6. Onata Aprile as Maisie (What Maisie Knew) - I'm not really qualified to judge child actors, so I really just go by gut feelings, but I think Aprile has given one of the best performances for me so far this year. The film itself is such a delicate portrait of a girl being pulled in so many directions and while the adults and a few details of the plot could sometimes be all over the place, the wonderful constant is Aprile's ability to generate just the right amount of chemistry with everyone in the cast. Without that, the film would've fallen apart. I'd be hardpress though not to mention the other child actors like Tye Sheridan (Mud) and Liam James (The Way, Way Back) who impressed me this year.
7. The cast of Now You See Me - One of the more pleasant surprises for me this summer was this film and while some of that had to do with their refreshing take on the heist genre, most of it was definitely due to the chemistry of the ensemble containing a mix of few A-listers and those not-so-much. I think the one weak link, and this is more a fault of the script rather than the actor, was Mélanie Laurent whose character seemed almost like an afterthought. But a definite yes on Mark Ruffalo, Woody Harrelson, Isla Fisher, Dave Franco, Jesse Eisenberg, Morgan Freeman, Michael Caine, Common, and Michael Kelly for a job well done.
8. Leonardo DiCaprio as Jay Gatsby (The Great Gatsby) - Before I talk about how great I thought DiCaprio was, can I just say something really superficial i.e. how good he looked? I feel like it's been forever since DiCaprio has played someone so glamorous and attractive and by doing so here helped me to see DiCaprio with new eyes. Yes, as Gatsby he is still playing a tortured man, but he infuses the character with just the right amount of charm and quirks that worked well with the film's boisterous visual and aural elements.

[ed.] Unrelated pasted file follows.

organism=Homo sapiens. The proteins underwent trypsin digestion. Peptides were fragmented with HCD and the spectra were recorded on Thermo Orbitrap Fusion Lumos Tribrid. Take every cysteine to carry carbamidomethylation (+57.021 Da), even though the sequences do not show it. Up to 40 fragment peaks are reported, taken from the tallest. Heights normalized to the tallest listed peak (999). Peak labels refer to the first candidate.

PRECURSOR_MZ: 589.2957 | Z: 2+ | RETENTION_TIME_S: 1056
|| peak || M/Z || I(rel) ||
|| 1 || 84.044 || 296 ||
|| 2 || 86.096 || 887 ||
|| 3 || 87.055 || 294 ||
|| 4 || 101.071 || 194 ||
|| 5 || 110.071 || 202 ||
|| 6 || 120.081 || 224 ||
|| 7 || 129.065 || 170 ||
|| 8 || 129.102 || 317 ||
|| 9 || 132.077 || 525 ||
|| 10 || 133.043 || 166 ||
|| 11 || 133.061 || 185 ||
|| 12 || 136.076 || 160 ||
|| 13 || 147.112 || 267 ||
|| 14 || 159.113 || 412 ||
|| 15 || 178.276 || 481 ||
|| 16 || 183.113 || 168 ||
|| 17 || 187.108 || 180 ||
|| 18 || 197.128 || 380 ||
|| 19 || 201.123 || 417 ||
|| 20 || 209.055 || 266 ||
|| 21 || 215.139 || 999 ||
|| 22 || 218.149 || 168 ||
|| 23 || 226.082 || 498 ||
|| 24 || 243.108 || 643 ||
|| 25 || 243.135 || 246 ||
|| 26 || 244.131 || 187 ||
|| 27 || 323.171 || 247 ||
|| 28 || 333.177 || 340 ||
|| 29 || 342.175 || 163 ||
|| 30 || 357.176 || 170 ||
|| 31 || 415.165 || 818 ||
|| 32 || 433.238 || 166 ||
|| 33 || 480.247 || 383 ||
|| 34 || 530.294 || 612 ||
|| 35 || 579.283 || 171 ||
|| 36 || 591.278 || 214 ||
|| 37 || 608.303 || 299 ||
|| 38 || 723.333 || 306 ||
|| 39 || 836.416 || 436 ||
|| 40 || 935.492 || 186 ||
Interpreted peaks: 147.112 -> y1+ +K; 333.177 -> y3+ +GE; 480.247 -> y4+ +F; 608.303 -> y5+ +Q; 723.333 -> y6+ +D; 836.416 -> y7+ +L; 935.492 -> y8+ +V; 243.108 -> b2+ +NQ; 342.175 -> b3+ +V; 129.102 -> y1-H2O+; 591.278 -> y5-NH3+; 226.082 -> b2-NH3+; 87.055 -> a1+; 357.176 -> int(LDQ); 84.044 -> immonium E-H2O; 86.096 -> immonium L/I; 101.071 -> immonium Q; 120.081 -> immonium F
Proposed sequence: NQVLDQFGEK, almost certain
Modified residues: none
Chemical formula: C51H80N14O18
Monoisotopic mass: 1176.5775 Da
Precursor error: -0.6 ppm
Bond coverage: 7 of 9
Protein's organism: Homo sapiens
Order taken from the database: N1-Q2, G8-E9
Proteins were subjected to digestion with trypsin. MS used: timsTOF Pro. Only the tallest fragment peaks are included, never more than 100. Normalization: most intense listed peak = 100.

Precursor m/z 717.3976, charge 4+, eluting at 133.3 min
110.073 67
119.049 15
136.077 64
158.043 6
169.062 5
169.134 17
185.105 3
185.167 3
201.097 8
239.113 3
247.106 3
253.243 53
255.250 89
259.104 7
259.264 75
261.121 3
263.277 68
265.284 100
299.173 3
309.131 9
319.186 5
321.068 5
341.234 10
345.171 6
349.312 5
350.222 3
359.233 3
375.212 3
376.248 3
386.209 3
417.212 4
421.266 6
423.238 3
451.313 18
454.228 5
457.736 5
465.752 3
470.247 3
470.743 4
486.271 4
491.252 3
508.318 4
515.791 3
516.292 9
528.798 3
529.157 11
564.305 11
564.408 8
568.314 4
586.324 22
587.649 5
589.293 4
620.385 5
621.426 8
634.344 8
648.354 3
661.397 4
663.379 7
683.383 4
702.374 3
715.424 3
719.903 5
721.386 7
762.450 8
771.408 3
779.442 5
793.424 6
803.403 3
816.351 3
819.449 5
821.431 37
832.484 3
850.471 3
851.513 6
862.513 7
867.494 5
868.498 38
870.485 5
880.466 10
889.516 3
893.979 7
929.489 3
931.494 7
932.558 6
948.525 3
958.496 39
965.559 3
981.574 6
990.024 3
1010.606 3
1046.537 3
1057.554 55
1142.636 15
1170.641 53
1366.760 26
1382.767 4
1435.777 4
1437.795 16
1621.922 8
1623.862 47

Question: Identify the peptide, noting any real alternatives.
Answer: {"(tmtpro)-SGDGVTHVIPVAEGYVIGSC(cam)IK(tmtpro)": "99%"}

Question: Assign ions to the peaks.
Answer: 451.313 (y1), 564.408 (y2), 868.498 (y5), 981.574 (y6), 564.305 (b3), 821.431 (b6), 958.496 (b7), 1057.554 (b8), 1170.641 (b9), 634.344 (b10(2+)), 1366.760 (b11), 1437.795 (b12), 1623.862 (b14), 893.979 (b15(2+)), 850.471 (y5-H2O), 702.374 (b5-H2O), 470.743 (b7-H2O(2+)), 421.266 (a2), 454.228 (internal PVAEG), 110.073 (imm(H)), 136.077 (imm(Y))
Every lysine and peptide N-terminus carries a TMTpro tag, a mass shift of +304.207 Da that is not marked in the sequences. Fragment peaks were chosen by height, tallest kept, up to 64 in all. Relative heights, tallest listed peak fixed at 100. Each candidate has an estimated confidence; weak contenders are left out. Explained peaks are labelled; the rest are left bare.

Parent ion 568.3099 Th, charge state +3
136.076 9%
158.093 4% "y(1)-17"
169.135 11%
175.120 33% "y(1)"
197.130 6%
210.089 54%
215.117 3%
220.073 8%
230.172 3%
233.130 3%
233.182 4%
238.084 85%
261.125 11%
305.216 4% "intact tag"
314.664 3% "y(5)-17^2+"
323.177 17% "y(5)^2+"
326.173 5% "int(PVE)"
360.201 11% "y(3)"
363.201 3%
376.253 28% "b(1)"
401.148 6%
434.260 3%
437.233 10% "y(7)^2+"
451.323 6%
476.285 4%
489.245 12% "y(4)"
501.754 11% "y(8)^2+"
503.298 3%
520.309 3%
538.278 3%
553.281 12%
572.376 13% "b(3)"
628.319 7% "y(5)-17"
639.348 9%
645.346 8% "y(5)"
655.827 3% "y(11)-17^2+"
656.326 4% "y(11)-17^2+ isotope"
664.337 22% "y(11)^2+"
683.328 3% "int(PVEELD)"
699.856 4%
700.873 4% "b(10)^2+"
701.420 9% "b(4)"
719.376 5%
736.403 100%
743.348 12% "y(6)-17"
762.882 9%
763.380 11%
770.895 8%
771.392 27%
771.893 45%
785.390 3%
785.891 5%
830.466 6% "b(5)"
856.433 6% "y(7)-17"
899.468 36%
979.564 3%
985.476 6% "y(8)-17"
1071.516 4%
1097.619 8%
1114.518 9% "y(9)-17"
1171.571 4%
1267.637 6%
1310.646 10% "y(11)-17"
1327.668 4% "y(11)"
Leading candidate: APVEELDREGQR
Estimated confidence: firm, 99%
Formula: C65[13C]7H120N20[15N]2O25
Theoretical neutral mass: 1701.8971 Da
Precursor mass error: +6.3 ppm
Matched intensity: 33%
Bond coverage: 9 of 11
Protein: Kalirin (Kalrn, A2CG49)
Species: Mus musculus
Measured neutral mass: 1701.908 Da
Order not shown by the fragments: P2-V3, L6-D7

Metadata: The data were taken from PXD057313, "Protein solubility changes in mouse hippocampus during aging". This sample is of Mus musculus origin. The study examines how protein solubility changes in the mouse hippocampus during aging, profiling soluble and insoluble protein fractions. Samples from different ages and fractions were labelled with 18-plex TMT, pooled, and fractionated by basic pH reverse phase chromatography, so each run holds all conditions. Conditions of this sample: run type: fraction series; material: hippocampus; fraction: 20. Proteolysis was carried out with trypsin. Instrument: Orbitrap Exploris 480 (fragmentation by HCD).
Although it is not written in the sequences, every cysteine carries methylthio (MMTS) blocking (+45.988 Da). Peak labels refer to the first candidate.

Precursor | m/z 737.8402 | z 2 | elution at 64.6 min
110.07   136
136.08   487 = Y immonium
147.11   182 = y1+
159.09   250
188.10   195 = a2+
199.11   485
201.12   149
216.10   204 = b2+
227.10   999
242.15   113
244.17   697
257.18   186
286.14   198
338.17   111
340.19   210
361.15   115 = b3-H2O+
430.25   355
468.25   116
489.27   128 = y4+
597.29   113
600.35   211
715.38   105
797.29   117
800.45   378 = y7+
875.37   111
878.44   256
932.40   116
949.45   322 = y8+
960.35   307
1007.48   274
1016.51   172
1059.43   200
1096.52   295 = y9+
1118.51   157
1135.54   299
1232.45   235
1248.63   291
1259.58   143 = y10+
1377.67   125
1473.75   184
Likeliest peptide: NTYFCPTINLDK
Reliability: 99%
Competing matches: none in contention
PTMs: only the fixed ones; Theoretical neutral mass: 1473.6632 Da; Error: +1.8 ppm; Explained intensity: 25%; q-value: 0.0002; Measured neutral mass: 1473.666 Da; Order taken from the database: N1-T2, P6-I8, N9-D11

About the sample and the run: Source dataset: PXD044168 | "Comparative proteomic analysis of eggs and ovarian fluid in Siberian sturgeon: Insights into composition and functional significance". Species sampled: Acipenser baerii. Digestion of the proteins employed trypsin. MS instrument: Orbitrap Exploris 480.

9. David Oyelowo as Louis Gaines (Lee Daniels' The Butler) - First things first, the ensemble of this film was quite solid even the parade of celebrities doing their best imitations of presidents and first ladies, but to me the film shines when it focuses on the dynamics of the Gaines family. To me, that's where Forest Whitaker did his best work and Oprah Winfrey shined as the matriarch (almost made my list; such a hoot to watch). But for me, it's Oyelowo and his journey from doted eldest son to disappointing dark sheep to respected adult that left a lasting impression with me and wished more of the film was devoted to him.
10. Melissa McCarthy as Diana (Identity Thief) and as Mullins (The Heat) - While neither film is exactly Oscar material (though I'd argue The Heat deserves a few Golden Globe nominations), McCarthy's hilarious performance in both shows why she deserves all of the accolades she has and is currently getting. The first film is rather crude and one-dimensional in its humor, but McCarthy's character arc still managed to touch me. The second film does a much better job in utilizing McCarthy's skills especially in a fantastic tag-team effort with another gifted actress/comedienne Sandra Bullock. Really I just love how easily McCarthy is able to make you laugh in one scene and cry in the next.